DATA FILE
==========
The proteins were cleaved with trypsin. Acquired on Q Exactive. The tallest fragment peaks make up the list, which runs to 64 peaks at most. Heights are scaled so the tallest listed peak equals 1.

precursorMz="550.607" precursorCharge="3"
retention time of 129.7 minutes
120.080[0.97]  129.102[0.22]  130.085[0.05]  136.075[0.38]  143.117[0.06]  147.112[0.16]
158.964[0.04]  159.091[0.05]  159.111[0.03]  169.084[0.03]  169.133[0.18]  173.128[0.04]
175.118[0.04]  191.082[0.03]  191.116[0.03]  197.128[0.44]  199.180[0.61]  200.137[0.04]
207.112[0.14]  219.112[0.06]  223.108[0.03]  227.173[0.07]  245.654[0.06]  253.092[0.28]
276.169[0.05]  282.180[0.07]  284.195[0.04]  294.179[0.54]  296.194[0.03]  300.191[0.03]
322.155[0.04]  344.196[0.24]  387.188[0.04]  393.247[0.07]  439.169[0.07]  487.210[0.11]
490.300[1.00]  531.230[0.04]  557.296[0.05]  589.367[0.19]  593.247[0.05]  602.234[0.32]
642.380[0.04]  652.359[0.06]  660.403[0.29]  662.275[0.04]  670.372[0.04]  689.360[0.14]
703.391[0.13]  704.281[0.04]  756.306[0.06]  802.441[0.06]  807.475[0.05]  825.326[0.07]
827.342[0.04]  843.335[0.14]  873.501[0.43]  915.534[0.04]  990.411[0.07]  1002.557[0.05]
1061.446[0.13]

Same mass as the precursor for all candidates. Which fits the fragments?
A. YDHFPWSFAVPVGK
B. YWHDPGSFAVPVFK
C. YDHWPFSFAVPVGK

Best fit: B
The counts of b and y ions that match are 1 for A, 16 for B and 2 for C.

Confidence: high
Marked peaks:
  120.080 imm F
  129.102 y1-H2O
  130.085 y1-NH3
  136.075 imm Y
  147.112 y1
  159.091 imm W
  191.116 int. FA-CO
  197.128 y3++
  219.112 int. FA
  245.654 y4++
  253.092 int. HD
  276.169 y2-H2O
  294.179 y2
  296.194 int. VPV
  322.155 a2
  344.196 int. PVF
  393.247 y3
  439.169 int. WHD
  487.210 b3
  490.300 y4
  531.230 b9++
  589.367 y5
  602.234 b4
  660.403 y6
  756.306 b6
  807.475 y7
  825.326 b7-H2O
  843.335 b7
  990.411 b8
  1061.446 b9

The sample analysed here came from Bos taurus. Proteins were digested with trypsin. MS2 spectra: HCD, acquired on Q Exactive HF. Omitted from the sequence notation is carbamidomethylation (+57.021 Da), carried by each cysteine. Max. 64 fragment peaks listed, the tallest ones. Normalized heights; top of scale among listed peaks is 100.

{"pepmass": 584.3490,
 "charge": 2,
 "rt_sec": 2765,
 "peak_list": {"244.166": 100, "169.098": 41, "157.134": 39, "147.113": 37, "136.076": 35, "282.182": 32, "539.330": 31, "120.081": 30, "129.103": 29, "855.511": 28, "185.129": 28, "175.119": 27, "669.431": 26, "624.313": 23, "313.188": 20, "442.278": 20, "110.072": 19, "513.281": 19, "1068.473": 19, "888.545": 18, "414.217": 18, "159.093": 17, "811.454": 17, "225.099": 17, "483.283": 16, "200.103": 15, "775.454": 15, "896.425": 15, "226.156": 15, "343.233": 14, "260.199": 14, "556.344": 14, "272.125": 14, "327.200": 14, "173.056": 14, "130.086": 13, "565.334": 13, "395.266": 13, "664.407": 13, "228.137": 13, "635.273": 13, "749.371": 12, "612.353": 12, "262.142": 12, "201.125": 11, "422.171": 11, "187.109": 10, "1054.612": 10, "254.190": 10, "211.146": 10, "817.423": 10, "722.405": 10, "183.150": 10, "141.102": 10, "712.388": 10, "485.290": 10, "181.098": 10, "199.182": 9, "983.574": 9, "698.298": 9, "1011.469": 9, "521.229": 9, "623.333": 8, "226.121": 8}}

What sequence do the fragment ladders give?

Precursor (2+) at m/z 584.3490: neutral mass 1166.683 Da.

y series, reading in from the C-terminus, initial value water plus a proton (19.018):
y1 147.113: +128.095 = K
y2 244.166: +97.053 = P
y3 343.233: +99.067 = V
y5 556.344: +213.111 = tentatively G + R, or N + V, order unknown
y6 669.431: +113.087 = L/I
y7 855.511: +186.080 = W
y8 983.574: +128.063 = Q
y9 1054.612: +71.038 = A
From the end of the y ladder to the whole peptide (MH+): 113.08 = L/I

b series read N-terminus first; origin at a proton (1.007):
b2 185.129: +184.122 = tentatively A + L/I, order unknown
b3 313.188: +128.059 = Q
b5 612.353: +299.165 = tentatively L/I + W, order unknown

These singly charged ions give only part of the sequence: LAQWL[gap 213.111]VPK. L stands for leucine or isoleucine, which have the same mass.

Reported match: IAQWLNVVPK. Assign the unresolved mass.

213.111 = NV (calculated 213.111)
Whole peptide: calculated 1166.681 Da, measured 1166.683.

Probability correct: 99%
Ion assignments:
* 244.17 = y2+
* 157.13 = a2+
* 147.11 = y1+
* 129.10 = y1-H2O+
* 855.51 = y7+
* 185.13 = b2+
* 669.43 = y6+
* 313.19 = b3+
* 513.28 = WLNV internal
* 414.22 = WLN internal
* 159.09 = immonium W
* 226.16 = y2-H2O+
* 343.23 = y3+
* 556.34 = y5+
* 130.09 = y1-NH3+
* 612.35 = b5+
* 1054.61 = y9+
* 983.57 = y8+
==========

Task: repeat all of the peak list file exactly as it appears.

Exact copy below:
The proteins were cleaved with trypsin. Acquired on Q Exactive. The tallest fragment peaks make up the list, which runs to 64 peaks at most. Heights are scaled so the tallest listed peak equals 1.

precursorMz="550.607" precursorCharge="3"
retention time of 129.7 minutes
120.080[0.97]  129.102[0.22]  130.085[0.05]  136.075[0.38]  143.117[0.06]  147.112[0.16]
158.964[0.04]  159.091[0.05]  159.111[0.03]  169.084[0.03]  169.133[0.18]  173.128[0.04]
175.118[0.04]  191.082[0.03]  191.116[0.03]  197.128[0.44]  199.180[0.61]  200.137[0.04]
207.112[0.14]  219.112[0.06]  223.108[0.03]  227.173[0.07]  245.654[0.06]  253.092[0.28]
276.169[0.05]  282.180[0.07]  284.195[0.04]  294.179[0.54]  296.194[0.03]  300.191[0.03]
322.155[0.04]  344.196[0.24]  387.188[0.04]  393.247[0.07]  439.169[0.07]  487.210[0.11]
490.300[1.00]  531.230[0.04]  557.296[0.05]  589.367[0.19]  593.247[0.05]  602.234[0.32]
642.380[0.04]  652.359[0.06]  660.403[0.29]  662.275[0.04]  670.372[0.04]  689.360[0.14]
703.391[0.13]  704.281[0.04]  756.306[0.06]  802.441[0.06]  807.475[0.05]  825.326[0.07]
827.342[0.04]  843.335[0.14]  873.501[0.43]  915.534[0.04]  990.411[0.07]  1002.557[0.05]
1061.446[0.13]

Same mass as the precursor for all candidates. Which fits the fragments?
A. YDHFPWSFAVPVGK
B. YWHDPGSFAVPVFK
C. YDHWPFSFAVPVGK

Best fit: B
The counts of b and y ions that match are 1 for A, 16 for B and 2 for C.

Confidence: high
Marked peaks:
  120.080 imm F
  129.102 y1-H2O
  130.085 y1-NH3
  136.075 imm Y
  147.112 y1
  159.091 imm W
  191.116 int. FA-CO
  197.128 y3++
  219.112 int. FA
  245.654 y4++
  253.092 int. HD
  276.169 y2-H2O
  294.179 y2
  296.194 int. VPV
  322.155 a2
  344.196 int. PVF
  393.247 y3
  439.169 int. WHD
  487.210 b3
  490.300 y4
  531.230 b9++
  589.367 y5
  602.234 b4
  660.403 y6
  756.306 b6
  807.475 y7
  825.326 b7-H2O
  843.335 b7
  990.411 b8
  1061.446 b9

The sample analysed here came from Bos taurus. Proteins were digested with trypsin. MS2 spectra: HCD, acquired on Q Exactive HF. Omitted from the sequence notation is carbamidomethylation (+57.021 Da), carried by each cysteine. Max. 64 fragment peaks listed, the tallest ones. Normalized heights; top of scale among listed peaks is 100.

{"pepmass": 584.3490,
 "charge": 2,
 "rt_sec": 2765,
 "peak_list": {"244.166": 100, "169.098": 41, "157.134": 39, "147.113": 37, "136.076": 35, "282.182": 32, "539.330": 31, "120.081": 30, "129.103": 29, "855.511": 28, "185.129": 28, "175.119": 27, "669.431": 26, "624.313": 23, "313.188": 20, "442.278": 20, "110.072": 19, "513.281": 19, "1068.473": 19, "888.545": 18, "414.217": 18, "159.093": 17, "811.454": 17, "225.099": 17, "483.283": 16, "200.103": 15, "775.454": 15, "896.425": 15, "226.156": 15, "343.233": 14, "260.199": 14, "556.344": 14, "272.125": 14, "327.200": 14, "173.056": 14, "130.086": 13, "565.334": 13, "395.266": 13, "664.407": 13, "228.137": 13, "635.273": 13, "749.371": 12, "612.353": 12, "262.142": 12, "201.125": 11, "422.171": 11, "187.109": 10, "1054.612": 10, "254.190": 10, "211.146": 10, "817.423": 10, "722.405": 10, "183.150": 10, "141.102": 10, "712.388": 10, "485.290": 10, "181.098": 10, "199.182": 9, "983.574": 9, "698.298": 9, "1011.469": 9, "521.229": 9, "623.333": 8, "226.121": 8}}

What sequence do the fragment ladders give?

Precursor (2+) at m/z 584.3490: neutral mass 1166.683 Da.

y series, reading in from the C-terminus, initial value water plus a proton (19.018):
y1 147.113: +128.095 = K
y2 244.166: +97.053 = P
y3 343.233: +99.067 = V
y5 556.344: +213.111 = tentatively G + R, or N + V, order unknown
y6 669.431: +113.087 = L/I
y7 855.511: +186.080 = W
y8 983.574: +128.063 = Q
y9 1054.612: +71.038 = A
From the end of the y ladder to the whole peptide (MH+): 113.08 = L/I

b series read N-terminus first; origin at a proton (1.007):
b2 185.129: +184.122 = tentatively A + L/I, order unknown
b3 313.188: +128.059 = Q
b5 612.353: +299.165 = tentatively L/I + W, order unknown

These singly charged ions give only part of the sequence: LAQWL[gap 213.111]VPK. L stands for leucine or isoleucine, which have the same mass.

Reported match: IAQWLNVVPK. Assign the unresolved mass.

213.111 = NV (calculated 213.111)
Whole peptide: calculated 1166.681 Da, measured 1166.683.

Probability correct: 99%
Ion assignments:
* 244.17 = y2+
* 157.13 = a2+
* 147.11 = y1+
* 129.10 = y1-H2O+
* 855.51 = y7+
* 185.13 = b2+
* 669.43 = y6+
* 313.19 = b3+
* 513.28 = WLNV internal
* 414.22 = WLN internal
* 159.09 = immonium W
* 226.16 = y2-H2O+
* 343.23 = y3+
* 556.34 = y5+
* 130.09 = y1-NH3+
* 612.35 = b5+
* 1054.61 = y9+
* 983.57 = y8+